With social media, overtly liberal politicians and some police chiefs, and people watching too many movies or TV shows like “Sons of Anarchy,” I strongly believe our efforts are misguided and have served to backfire – shutting down trust and support from the very most patriotic and law enforcement-supportive groups out there.
In this day and age where everyone group seems to align itself with bashing and hating on cops, it appears that several police agencies, and even the State of Texas, in an orchestrated effort, have taken aim at motorcycle clubs – casual fraternal groups – lumping them in with “gangs” like The Bloods and Crips who roam the streets of Compton and Los Angeles, or MS-13 in Long Island, New York.
Please allow me to paint you a scenario involving a man I know very well. Please put yourself in his shoes and imagine the overwhelming bewilderment as he’s experienced the events of the past several months.
I met this man inside the USO at Los Angeles International Airport in November of 1990. We discovered we were both headed to the same base in Korea – Kunsan Air Base, home of the 8th Tactical Fighter Wing Wolfpack. He was a bomb dog handler for the base’s K-9 section, working directly with Explosive Ordinance Disposal (EOD) and I was in Security Police.
He and I hit it off right away – we were both from Texas, had children around the same age, were the same rank, had been in the Air Force about the same amount of time, and ended up living in the same dormitory.
We were both on a remote tour away from our families. I’ve been good friends with this man since that day – 29 years – he gave the eulogy at my father’s funeral, and I sang at his wedding. He is a professional working with veterans as a mentor, helping them write resumes and work on their interviewing skills.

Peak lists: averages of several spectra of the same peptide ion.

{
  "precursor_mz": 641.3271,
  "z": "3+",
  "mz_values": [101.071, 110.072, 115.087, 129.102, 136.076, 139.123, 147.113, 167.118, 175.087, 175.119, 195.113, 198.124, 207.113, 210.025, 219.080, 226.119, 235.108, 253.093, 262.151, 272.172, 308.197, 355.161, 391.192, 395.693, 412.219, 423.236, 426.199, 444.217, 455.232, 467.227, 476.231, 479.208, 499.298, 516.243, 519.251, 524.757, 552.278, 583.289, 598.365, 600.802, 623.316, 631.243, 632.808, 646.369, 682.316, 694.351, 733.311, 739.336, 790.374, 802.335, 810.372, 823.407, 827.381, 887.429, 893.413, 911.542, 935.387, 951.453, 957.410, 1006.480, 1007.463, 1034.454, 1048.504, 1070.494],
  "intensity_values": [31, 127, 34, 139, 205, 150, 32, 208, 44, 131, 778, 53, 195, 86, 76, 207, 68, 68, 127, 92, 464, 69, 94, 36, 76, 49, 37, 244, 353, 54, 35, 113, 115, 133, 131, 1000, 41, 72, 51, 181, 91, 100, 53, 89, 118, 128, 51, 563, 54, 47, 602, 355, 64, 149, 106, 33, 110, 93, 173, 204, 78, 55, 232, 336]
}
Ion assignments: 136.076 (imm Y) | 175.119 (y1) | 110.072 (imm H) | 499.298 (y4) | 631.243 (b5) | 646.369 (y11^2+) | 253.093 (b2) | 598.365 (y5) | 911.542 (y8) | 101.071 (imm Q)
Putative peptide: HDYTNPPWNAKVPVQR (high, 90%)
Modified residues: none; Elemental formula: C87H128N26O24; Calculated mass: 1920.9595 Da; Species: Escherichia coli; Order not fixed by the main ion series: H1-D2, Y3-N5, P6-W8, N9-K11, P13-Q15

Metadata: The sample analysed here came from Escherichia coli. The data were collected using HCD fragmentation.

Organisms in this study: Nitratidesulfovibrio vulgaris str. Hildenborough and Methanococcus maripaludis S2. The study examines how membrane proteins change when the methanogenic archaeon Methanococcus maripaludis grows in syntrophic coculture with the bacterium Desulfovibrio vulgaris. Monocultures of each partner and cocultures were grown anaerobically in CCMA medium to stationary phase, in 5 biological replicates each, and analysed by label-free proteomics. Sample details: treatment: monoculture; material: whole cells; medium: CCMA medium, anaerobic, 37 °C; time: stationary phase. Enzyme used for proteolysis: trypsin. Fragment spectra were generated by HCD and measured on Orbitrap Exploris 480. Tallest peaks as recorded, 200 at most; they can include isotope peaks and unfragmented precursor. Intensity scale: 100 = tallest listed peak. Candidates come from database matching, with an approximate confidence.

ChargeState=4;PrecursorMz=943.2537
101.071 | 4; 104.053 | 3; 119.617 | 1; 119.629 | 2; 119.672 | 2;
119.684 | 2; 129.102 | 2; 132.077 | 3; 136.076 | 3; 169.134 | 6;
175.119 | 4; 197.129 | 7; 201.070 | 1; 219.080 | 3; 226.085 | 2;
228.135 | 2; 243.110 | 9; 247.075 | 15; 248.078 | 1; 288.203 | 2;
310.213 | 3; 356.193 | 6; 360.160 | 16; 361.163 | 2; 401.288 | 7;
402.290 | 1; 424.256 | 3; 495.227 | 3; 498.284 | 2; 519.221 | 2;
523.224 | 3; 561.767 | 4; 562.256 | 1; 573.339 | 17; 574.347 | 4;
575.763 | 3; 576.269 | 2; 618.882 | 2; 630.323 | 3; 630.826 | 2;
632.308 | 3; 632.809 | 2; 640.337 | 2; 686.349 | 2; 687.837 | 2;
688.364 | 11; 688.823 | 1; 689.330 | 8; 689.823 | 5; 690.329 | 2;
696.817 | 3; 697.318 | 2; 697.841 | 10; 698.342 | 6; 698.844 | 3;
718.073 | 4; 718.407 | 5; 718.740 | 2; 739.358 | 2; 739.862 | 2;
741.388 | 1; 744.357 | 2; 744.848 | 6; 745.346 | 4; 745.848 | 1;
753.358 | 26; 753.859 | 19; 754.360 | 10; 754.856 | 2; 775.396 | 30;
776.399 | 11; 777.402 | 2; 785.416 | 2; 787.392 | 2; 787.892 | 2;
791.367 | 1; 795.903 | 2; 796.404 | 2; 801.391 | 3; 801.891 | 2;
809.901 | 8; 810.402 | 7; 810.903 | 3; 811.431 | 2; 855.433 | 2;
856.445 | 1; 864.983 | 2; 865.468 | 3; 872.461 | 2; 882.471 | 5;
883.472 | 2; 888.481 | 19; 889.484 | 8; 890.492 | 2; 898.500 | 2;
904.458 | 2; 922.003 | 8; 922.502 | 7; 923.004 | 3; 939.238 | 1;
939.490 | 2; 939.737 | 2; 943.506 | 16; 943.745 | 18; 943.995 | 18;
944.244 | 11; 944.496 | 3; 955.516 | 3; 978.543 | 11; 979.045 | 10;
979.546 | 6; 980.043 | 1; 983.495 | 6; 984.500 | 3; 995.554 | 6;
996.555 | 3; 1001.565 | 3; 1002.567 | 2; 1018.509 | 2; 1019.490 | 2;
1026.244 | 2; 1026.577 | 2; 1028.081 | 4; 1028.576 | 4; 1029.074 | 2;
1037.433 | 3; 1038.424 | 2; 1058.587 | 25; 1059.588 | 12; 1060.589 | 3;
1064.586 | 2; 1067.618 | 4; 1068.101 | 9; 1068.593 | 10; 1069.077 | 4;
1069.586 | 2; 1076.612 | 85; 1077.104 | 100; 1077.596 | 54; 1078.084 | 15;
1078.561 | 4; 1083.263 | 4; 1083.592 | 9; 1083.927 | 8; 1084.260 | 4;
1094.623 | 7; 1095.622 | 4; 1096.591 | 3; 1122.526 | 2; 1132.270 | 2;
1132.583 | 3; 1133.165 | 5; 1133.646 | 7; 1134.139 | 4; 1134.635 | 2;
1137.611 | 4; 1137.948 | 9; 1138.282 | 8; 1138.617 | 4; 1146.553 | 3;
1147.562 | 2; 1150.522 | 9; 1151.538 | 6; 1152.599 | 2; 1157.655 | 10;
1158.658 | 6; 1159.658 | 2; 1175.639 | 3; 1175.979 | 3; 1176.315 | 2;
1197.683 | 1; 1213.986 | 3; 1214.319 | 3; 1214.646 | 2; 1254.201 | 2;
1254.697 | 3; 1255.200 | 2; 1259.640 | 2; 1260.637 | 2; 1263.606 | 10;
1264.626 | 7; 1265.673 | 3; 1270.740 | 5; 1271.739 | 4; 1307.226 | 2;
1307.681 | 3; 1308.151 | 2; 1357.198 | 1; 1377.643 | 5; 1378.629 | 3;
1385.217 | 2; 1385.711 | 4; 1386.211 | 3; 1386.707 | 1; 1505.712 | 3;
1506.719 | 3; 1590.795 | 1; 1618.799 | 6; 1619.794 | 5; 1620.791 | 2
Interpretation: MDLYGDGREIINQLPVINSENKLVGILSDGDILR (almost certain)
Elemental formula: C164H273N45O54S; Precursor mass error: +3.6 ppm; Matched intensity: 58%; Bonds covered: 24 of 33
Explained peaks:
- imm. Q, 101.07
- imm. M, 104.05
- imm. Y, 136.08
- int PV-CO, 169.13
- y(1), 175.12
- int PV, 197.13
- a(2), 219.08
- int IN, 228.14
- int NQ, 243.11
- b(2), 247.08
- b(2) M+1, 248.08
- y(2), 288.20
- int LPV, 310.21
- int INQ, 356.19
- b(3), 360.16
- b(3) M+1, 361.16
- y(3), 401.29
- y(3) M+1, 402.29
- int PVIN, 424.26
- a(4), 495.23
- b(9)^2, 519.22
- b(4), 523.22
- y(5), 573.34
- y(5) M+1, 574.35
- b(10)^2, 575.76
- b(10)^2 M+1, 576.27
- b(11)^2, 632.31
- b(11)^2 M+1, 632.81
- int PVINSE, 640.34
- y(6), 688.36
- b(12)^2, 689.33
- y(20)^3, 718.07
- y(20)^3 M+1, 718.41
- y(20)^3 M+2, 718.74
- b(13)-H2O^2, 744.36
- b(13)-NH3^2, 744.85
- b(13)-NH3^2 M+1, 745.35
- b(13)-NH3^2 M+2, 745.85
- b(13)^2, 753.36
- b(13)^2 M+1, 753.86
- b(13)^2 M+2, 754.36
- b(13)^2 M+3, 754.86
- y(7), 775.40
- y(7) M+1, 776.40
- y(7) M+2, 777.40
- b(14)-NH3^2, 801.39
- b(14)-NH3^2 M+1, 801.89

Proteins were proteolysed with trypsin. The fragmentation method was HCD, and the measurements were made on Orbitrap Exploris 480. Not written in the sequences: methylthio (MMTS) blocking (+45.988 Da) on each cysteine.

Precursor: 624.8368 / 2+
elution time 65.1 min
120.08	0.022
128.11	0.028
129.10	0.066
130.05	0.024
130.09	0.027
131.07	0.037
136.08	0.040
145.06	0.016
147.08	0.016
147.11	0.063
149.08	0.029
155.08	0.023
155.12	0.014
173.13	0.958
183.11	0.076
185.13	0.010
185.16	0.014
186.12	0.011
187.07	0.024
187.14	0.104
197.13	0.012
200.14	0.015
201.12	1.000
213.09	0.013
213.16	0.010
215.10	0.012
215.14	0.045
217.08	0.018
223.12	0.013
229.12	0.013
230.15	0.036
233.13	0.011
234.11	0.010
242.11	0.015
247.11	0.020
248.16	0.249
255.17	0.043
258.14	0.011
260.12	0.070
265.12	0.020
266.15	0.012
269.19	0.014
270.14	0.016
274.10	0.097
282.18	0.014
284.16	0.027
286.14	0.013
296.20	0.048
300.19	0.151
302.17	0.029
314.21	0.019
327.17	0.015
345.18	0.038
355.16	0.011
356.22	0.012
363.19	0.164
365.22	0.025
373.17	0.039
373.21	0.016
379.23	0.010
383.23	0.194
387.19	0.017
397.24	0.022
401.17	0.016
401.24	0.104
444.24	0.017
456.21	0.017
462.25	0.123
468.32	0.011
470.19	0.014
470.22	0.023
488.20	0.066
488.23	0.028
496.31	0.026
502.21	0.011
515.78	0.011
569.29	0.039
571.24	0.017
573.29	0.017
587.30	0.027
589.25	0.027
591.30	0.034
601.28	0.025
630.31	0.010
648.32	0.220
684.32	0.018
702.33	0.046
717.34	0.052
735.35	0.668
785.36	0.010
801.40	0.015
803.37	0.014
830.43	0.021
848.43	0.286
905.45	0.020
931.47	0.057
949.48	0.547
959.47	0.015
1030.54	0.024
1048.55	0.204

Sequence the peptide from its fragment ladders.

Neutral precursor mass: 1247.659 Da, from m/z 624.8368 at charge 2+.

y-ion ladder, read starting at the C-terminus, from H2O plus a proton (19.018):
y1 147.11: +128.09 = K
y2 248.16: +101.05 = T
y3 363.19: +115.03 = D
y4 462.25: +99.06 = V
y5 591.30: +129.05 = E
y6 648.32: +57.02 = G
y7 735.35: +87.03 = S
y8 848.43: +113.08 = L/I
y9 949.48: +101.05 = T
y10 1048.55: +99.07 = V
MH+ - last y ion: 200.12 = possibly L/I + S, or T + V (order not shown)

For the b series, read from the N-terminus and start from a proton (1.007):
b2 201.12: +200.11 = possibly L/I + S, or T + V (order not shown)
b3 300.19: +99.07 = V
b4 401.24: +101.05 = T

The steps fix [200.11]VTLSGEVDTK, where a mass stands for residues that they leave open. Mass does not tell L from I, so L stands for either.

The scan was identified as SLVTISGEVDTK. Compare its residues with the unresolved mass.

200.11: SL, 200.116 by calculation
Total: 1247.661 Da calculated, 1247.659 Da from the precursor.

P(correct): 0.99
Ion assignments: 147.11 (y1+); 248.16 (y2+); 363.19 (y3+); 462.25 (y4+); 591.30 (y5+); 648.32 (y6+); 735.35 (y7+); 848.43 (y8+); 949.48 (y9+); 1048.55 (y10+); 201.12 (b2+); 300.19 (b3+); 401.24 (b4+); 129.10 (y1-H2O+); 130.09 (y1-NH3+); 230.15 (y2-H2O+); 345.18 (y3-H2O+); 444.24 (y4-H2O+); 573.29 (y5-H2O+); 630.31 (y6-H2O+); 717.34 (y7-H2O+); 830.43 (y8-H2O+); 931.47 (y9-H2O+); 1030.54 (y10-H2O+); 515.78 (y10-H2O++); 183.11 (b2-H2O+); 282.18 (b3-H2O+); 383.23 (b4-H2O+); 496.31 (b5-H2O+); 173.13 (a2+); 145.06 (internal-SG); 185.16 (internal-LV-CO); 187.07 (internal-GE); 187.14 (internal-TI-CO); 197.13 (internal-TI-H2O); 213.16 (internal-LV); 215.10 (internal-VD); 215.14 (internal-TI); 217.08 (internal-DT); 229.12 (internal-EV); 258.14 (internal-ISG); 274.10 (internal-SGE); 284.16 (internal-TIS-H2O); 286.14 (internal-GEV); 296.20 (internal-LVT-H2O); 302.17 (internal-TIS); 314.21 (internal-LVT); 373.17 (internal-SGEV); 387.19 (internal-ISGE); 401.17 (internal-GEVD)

He rides a nice Harley-Davidson and is a member of a large, nationwide veterans motorcycle club. He thoroughly enjoys the road trips and club meets involved, and his most cherished action is the charity work his club does through fundraisers and activities designed to support those who are ill or disabled.
Imagine his complete dismay when a group of his members went to Dallas for a birthday celebration, and the entire group was stopped by several officers in separate vehicles. The group was informed that the officers were members of the Dallas Gang Unit.
The probable cause they were given for the traffic stop was that one of the guys made “a wide turn in the last intersection” and the entire group was stopped. They were detained for half an hour, all their bodies were searched, and photos were taken of them, their bikes, and their vests, American flags, and other patches to be entered into the “Gang Database.”
I have another good friend – he and I went to school together and were members of the Columbia High School Mighty Roughneck Band. He’s a Pentecostal minister and owns a Harley. He takes one or two major road trips per year and regularly rides with a few other people. Because of selective enforcement, people like him are stopped as well.
There are also local, state, and national chapters of the Harleys Owner’s Group or HOG – they wear membership patches on their vests or jackets, and come from all walks of life – doctors, lawyers, engineers – and all they have in common is the ability to buy a $20,000-40,000 domestic motorcycle and have a love of riding. These clubs are being stopped.
Being a member of the law enforcement community, I support “selective enforcement” in many ways. New York City had the “stop and frisk” program that met with wild opposition from civil rights groups but was amazingly effective at reducing crime in targeted areas by constant police contact.
Officers would regularly apprehend people with active warrants or were carrying guns or knives as felons. A huge amount of drugs were taken off the streets, and crimes like prostitution and strong-armed robberies dropped significantly. Of course, rapes and murders were reduced, as well.
Selective enforcement, to me, means putting police resources right where the crimes are occurring. If you don’t want to be “hassled” by the police, don’t be in the area where crimes most regularly occur.